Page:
Jarryd Hayne streaks downfield, puts down the ball and extends his arms to again become The Plane. Chris Sandow finds space with his runs and kicks and scores a meat pie of his own. And the Parramatta defence, diabolical under Stephen Kearney despite all the practice it got, was seldom breached.
Welcome to life at Parramatta under Ricky Stuart.
The rebuild is only in its embryonic stages and it would be foolish to suggest that, on the back of 80 minutes of football against a team coming off a horror year of its own, the Eels will be legitimate contenders. However, there were enough positive signs in their first hit-out under Stuart to suggest they may perform better than most initially predicted.
There were three men charged with the responsibility of having the (c) next to their name.
Sandow wasn't one of them. However, he showed the leadership required of a halfback, perhaps having picked up a few tips from a wily former No.7. His long kicking game was a feature of the contest. On several occasions, only a cruel bounce denied him a 40-20. He was heavily involved and his running game was a handful for the Warriors, as evidenced by his cheeky solo effort from close range to open proceedings. Only an obstruction call, which will be debated elsewhere, denied him another. He finished with 16 points.
Nor did Hayne seem burdened by his newfound responsibility. He was the main beneficiary of the work done by his other co-captains, Reni Maitua and Tim Mannah. On three occasions he finished off long-range movements. The long-suffering Blue-and-Gold fans, all 13,351 of them, went spare. All of them and more will be salivating at the prospect of taking on the Bulldogs on Thursday night.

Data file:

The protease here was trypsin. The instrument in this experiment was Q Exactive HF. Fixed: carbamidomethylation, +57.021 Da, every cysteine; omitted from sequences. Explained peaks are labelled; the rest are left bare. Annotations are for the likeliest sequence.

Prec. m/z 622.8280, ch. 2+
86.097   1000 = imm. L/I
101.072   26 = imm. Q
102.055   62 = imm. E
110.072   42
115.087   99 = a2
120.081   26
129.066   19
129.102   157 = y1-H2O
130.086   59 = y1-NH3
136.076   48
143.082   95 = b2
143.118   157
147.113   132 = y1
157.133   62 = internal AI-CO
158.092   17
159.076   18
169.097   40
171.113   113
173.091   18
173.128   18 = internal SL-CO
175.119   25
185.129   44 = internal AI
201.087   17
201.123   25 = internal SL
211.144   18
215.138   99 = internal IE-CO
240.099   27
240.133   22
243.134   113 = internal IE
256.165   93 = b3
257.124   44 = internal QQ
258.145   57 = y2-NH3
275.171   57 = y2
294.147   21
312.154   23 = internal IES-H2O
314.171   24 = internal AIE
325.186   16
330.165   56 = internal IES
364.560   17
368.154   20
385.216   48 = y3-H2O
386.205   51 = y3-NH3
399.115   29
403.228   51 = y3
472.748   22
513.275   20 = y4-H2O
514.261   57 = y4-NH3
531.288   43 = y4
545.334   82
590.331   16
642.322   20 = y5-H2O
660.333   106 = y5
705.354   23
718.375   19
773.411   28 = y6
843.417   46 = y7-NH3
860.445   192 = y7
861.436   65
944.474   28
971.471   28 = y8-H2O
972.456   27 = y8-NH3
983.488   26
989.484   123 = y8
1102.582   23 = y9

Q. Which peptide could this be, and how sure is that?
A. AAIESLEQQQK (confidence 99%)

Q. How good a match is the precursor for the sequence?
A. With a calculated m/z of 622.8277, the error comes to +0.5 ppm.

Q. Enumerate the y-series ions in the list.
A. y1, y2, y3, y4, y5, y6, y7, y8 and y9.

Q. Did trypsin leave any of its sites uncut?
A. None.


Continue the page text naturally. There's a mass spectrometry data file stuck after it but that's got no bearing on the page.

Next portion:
One of the biggest concerns for the Eels coming into the season was the lack of size up front. If it was going to be exposed it would be by a monster Warriors pack. It was, at times, in the second stanza when the Warriors cut an 18-0 half-time deficit to just eight. But last year's wooden spooners maintained their composure and finished all over the top of them. This from a side which lost its pivot, Luke Kelly, with a hamstring strain after half an hour. The talented but luckless Jacob Loko limped off as the clock ran down.
Stuart wasn't the only clipboard holder presiding over a team for the first time. When the Warriors were looking for a catch and Matthew Elliott didn't get the call, he decided to call them. He now oversees all the talent overseas. One talent he didn't have at his disposal for long was Manu Vatuvei. The Kiwis winger injured his ankle early and didn't return to the field.
Whenever he ran on to the field, water bottle in hand, the cameras panned to Trent Elkin. Not even the most famous trainer of them all, Ronnie ''40/20'' Palmer, earned this much notoriety. Elkin may have left Cronulla but his time there is still under scrutiny.
Even when the Eels were completing sets at less than 50 per cent early - and constantly on their own line - they found ways to turn the opposition away. And when they got some decent ball they made the most of it.
Whenever a new coaching staff comes in it takes a while for everyone to get on the same page. When the Eels got a penalty late in the half, the instructions from the sideline were to take the two. They kicked for the sideline instead and coughed up possession soon afterwards.
They are teething problems that will soon be solved. But at the time of writing, the Eels are on the top of the premiership ladder. How long it lasts remains to be seen, but it beats being on the other end.